Rep. Peter Abbarno: Child care investments help families and businesses
A Washington State Department of Commerce Child Care Collaborative Task Force report confirmed that more than 550,000 children lack access to licensed child care services. While 61% of young children live in households where both parents work, our state only has licensed child care capacity for 41%.
Child care in Washington state has been historically over-regulated and under-incentivized, leaving local capacity gaps and families fending for themselves. Many, including myself, call these regions “child care deserts.”
Not every family qualifies for the Early Childhood Education and Assistance Program or Head Start, and there isn't always capacity, especially for what the United Way of Lewis County calls ALICE populations (Asset Limited Income Constrained Employed). These families often make too much to qualify for programs, but not enough to live beyond paycheck-to-paycheck.
Why is early learning important? Studies evidence that children who receive high-quality child care and kindergarten preparedness earn 33% more income over their lifetime, 30% are more likely to graduate from high school, and 70% are less likely to be arrested for a violent crime.
According to the Washington Child Care Collaborative Task Force (C3TF) — created by the Legislature in 2018 to develop policy recommendations to improve child care access and affordability — inadequate access to affordable, quality child care translates to annual losses of $14.7 billion in personal income and $56.8 billion in business profits. These losses also keep more than 133,000 workers out of the state's labor force. C3TF's most recent report urged “policymakers to keep child care top-of-mind when investing to strengthen our economy.”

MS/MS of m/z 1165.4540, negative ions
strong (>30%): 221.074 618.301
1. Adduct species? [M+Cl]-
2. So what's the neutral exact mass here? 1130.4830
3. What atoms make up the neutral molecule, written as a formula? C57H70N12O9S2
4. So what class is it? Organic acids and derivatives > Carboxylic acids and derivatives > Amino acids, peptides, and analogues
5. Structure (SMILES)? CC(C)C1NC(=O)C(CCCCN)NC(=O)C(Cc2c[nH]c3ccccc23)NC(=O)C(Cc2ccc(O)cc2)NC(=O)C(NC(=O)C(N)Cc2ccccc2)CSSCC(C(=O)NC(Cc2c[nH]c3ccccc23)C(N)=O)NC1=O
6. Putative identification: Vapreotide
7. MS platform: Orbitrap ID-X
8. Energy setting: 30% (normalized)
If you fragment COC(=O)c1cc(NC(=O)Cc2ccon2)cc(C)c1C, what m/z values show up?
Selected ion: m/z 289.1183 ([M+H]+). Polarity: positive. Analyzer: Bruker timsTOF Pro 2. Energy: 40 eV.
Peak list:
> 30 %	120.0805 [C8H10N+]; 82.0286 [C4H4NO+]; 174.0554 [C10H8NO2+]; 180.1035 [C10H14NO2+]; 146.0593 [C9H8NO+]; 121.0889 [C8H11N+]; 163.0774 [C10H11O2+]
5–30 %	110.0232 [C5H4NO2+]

Child care and early learning are important for the child, family, and our community. This year, child care was a focus for many in the Legislature. While there weren't perfect solutions, I believe the Legislature made important investments.
For instance, Senate Bill 5237 (Fair Start for Kids) provides support for families and child care providers, helps prepare our children for kindergarten, and expands funding opportunities to ALICE populations. We also unanimously passed House Bill 1370, which funded the Early Learning Capital Grant program. Starting Oct. 1, 2021, the Department of Commerce began accepting applications from eligible organizations to construct new child care centers, and/or plan, renovate, and purchase existing facilities.
Strengthening and empowering families is my priority. However, not every family has the ability or capacity to stay home with a child or prepare them for a transition to kindergarten. That is why we must continue creating capacity for families in need of child care and early learning, supporting the efforts of small business owner child care providers, and strengthening educational and economic opportunities for working families.
Editor's note: Serving the 20th District, Rep. Peter Abbarno, R-Centralia, is a community leader, attorney, and most importantly, a husband and father. Abbarno and his wife, Holly, a math teacher at Centralia Middle School, have two children.